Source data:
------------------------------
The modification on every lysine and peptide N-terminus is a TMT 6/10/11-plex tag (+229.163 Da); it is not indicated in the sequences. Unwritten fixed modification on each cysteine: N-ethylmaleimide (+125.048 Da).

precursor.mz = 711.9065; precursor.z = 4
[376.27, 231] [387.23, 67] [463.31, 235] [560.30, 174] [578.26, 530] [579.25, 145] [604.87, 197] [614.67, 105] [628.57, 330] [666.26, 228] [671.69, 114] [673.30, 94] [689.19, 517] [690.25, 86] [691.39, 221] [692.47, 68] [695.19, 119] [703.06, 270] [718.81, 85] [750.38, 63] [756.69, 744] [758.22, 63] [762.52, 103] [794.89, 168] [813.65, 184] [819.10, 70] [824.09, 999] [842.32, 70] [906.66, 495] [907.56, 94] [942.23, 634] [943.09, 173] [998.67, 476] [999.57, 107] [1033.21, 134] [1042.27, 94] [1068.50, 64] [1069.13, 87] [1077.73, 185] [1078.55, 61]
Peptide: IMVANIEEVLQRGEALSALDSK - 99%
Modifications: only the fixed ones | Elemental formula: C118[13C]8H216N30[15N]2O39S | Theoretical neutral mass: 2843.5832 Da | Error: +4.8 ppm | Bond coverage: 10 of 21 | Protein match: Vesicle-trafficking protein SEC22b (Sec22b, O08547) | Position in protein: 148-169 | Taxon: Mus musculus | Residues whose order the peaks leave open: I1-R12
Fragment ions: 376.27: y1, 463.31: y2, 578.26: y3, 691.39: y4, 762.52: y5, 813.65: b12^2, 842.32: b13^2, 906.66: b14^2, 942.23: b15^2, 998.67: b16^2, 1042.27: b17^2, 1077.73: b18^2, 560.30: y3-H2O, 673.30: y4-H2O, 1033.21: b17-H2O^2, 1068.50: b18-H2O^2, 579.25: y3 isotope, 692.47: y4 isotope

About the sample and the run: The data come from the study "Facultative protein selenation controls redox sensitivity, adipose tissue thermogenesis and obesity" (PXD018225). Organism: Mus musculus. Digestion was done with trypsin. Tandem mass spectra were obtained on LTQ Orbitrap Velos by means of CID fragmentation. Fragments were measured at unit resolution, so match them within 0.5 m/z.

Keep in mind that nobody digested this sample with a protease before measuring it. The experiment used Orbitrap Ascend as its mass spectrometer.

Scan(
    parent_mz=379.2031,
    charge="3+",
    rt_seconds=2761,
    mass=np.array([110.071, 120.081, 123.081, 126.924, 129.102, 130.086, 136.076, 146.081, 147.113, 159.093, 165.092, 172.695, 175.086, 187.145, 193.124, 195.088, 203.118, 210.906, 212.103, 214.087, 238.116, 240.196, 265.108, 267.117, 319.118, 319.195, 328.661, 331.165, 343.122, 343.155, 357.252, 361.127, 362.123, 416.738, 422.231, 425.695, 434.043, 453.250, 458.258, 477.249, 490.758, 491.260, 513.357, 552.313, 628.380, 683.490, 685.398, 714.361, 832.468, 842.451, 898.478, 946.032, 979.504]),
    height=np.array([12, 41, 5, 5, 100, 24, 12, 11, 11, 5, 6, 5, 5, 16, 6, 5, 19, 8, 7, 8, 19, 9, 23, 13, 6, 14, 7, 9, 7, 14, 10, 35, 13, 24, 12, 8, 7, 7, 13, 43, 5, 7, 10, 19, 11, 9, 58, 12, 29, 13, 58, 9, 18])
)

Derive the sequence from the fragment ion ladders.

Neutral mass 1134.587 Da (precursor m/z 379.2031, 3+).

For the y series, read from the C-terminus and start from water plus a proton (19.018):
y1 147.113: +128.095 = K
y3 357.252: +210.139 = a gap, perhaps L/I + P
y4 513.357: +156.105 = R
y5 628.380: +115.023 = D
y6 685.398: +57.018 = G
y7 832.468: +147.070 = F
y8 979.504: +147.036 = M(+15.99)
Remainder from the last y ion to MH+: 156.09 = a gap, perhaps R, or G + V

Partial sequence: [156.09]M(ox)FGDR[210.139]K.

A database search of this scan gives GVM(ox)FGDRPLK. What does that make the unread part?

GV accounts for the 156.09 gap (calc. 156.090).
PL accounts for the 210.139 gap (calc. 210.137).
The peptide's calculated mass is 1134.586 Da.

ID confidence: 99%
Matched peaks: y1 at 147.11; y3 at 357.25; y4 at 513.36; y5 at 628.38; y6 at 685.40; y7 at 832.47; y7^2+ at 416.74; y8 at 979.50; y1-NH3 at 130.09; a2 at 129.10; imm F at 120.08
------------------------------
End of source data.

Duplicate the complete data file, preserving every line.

The modification on every lysine and peptide N-terminus is a TMT 6/10/11-plex tag (+229.163 Da); it is not indicated in the sequences. Unwritten fixed modification on each cysteine: N-ethylmaleimide (+125.048 Da).

precursor.mz = 711.9065; precursor.z = 4
[376.27, 231] [387.23, 67] [463.31, 235] [560.30, 174] [578.26, 530] [579.25, 145] [604.87, 197] [614.67, 105] [628.57, 330] [666.26, 228] [671.69, 114] [673.30, 94] [689.19, 517] [690.25, 86] [691.39, 221] [692.47, 68] [695.19, 119] [703.06, 270] [718.81, 85] [750.38, 63] [756.69, 744] [758.22, 63] [762.52, 103] [794.89, 168] [813.65, 184] [819.10, 70] [824.09, 999] [842.32, 70] [906.66, 495] [907.56, 94] [942.23, 634] [943.09, 173] [998.67, 476] [999.57, 107] [1033.21, 134] [1042.27, 94] [1068.50, 64] [1069.13, 87] [1077.73, 185] [1078.55, 61]
Peptide: IMVANIEEVLQRGEALSALDSK - 99%
Modifications: only the fixed ones | Elemental formula: C118[13C]8H216N30[15N]2O39S | Theoretical neutral mass: 2843.5832 Da | Error: +4.8 ppm | Bond coverage: 10 of 21 | Protein match: Vesicle-trafficking protein SEC22b (Sec22b, O08547) | Position in protein: 148-169 | Taxon: Mus musculus | Residues whose order the peaks leave open: I1-R12
Fragment ions: 376.27: y1, 463.31: y2, 578.26: y3, 691.39: y4, 762.52: y5, 813.65: b12^2, 842.32: b13^2, 906.66: b14^2, 942.23: b15^2, 998.67: b16^2, 1042.27: b17^2, 1077.73: b18^2, 560.30: y3-H2O, 673.30: y4-H2O, 1033.21: b17-H2O^2, 1068.50: b18-H2O^2, 579.25: y3 isotope, 692.47: y4 isotope

About the sample and the run: The data come from the study "Facultative protein selenation controls redox sensitivity, adipose tissue thermogenesis and obesity" (PXD018225). Organism: Mus musculus. Digestion was done with trypsin. Tandem mass spectra were obtained on LTQ Orbitrap Velos by means of CID fragmentation. Fragments were measured at unit resolution, so match them within 0.5 m/z.

Keep in mind that nobody digested this sample with a protease before measuring it. The experiment used Orbitrap Ascend as its mass spectrometer.

Scan(
    parent_mz=379.2031,
    charge="3+",
    rt_seconds=2761,
    mass=np.array([110.071, 120.081, 123.081, 126.924, 129.102, 130.086, 136.076, 146.081, 147.113, 159.093, 165.092, 172.695, 175.086, 187.145, 193.124, 195.088, 203.118, 210.906, 212.103, 214.087, 238.116, 240.196, 265.108, 267.117, 319.118, 319.195, 328.661, 331.165, 343.122, 343.155, 357.252, 361.127, 362.123, 416.738, 422.231, 425.695, 434.043, 453.250, 458.258, 477.249, 490.758, 491.260, 513.357, 552.313, 628.380, 683.490, 685.398, 714.361, 832.468, 842.451, 898.478, 946.032, 979.504]),
    height=np.array([12, 41, 5, 5, 100, 24, 12, 11, 11, 5, 6, 5, 5, 16, 6, 5, 19, 8, 7, 8, 19, 9, 23, 13, 6, 14, 7, 9, 7, 14, 10, 35, 13, 24, 12, 8, 7, 7, 13, 43, 5, 7, 10, 19, 11, 9, 58, 12, 29, 13, 58, 9, 18])
)

Derive the sequence from the fragment ion ladders.

Neutral mass 1134.587 Da (precursor m/z 379.2031, 3+).

For the y series, read from the C-terminus and start from water plus a proton (19.018):
y1 147.113: +128.095 = K
y3 357.252: +210.139 = a gap, perhaps L/I + P
y4 513.357: +156.105 = R
y5 628.380: +115.023 = D
y6 685.398: +57.018 = G
y7 832.468: +147.070 = F
y8 979.504: +147.036 = M(+15.99)
Remainder from the last y ion to MH+: 156.09 = a gap, perhaps R, or G + V

Partial sequence: [156.09]M(ox)FGDR[210.139]K.

A database search of this scan gives GVM(ox)FGDRPLK. What does that make the unread part?

GV accounts for the 156.09 gap (calc. 156.090).
PL accounts for the 210.139 gap (calc. 210.137).
The peptide's calculated mass is 1134.586 Da.

ID confidence: 99%
Matched peaks: y1 at 147.11; y3 at 357.25; y4 at 513.36; y5 at 628.38; y6 at 685.40; y7 at 832.47; y7^2+ at 416.74; y8 at 979.50; y1-NH3 at 130.09; a2 at 129.10; imm F at 120.08